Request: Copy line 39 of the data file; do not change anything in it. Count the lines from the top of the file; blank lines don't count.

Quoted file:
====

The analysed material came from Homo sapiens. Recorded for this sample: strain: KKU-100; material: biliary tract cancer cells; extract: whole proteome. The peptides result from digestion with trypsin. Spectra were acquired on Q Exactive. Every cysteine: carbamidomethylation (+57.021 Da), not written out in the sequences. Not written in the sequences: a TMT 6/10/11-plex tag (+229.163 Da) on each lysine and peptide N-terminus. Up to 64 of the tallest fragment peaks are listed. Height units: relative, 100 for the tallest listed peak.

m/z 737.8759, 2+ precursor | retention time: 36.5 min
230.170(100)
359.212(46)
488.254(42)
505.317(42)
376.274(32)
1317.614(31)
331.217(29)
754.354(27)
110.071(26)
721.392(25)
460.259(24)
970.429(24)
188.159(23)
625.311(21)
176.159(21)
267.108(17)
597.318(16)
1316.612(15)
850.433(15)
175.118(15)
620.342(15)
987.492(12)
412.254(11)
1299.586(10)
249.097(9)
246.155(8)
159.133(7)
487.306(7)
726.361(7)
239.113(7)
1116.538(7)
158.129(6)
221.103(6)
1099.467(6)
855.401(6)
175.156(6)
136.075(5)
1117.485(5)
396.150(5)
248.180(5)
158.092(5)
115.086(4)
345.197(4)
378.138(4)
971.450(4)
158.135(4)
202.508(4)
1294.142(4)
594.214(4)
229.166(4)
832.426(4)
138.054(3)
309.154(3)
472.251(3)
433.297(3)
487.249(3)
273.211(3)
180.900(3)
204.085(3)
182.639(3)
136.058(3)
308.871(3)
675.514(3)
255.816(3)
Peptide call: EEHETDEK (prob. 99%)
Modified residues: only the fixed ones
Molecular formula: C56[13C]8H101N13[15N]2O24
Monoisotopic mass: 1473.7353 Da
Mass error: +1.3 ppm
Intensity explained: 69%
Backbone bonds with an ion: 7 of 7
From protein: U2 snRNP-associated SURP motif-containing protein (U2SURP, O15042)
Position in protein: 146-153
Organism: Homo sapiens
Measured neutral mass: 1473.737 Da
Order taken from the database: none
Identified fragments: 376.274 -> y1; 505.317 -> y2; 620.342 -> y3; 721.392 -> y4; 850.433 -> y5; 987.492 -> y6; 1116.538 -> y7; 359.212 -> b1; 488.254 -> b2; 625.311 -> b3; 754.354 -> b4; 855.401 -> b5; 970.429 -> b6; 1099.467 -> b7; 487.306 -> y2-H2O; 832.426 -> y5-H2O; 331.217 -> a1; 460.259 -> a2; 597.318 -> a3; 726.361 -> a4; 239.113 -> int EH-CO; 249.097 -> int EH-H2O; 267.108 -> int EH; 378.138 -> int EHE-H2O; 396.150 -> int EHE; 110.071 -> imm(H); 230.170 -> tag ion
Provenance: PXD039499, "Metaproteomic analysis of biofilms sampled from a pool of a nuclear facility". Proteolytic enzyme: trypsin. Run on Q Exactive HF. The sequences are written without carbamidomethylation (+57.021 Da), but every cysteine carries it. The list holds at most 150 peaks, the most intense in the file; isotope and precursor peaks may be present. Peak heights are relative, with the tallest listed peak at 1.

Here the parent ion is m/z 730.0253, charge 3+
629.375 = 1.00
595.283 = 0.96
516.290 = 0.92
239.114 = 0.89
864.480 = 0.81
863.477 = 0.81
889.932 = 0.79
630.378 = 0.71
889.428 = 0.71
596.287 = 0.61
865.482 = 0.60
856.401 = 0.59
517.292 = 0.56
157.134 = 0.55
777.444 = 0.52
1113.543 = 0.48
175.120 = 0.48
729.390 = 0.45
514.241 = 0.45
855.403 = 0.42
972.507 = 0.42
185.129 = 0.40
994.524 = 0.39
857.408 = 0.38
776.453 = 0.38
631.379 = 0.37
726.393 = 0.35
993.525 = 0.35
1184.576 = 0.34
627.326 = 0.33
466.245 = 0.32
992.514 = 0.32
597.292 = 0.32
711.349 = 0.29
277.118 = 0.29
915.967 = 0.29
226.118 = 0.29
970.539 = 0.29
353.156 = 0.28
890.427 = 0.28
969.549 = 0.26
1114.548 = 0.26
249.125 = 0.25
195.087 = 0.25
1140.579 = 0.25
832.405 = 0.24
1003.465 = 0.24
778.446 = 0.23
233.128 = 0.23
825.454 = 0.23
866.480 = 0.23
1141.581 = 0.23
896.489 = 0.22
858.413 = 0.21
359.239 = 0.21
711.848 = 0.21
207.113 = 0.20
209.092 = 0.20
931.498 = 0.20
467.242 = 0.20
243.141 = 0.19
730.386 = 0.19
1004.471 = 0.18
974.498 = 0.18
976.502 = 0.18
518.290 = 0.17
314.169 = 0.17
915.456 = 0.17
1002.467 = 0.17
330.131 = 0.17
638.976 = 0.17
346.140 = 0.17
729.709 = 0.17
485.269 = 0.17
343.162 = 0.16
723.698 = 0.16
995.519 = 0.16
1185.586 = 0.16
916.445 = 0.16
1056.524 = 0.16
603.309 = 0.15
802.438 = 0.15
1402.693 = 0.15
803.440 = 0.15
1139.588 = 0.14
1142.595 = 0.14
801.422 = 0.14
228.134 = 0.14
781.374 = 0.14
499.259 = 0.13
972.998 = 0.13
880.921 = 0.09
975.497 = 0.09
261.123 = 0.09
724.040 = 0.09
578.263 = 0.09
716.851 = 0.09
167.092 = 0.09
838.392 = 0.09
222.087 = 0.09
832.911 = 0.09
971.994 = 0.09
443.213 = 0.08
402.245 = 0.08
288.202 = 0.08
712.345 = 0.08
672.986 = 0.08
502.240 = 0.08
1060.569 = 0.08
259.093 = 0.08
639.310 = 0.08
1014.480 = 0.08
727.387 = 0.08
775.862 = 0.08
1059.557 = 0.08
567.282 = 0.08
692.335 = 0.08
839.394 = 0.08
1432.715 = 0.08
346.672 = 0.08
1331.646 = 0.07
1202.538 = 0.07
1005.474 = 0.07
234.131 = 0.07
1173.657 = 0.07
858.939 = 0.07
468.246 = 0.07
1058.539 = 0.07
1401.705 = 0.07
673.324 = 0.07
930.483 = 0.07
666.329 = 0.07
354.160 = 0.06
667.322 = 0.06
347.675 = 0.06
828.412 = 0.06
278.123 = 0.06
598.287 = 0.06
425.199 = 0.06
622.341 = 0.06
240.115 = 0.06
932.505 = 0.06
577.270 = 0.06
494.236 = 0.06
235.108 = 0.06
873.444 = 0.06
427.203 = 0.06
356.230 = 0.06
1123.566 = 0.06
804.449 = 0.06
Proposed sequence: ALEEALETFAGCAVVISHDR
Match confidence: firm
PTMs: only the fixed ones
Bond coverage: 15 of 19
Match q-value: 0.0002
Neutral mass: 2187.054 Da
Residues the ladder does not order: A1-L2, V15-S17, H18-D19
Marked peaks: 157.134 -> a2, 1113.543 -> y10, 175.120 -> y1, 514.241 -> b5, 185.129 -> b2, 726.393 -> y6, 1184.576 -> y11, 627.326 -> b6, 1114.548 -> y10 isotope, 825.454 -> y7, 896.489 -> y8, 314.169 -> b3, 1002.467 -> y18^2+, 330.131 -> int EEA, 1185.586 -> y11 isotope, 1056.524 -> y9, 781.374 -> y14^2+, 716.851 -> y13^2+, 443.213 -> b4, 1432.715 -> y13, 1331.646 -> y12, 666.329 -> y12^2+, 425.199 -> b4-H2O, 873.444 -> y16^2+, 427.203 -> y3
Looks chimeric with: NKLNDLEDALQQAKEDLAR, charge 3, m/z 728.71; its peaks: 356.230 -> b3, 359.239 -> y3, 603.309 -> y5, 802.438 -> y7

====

136.075(5)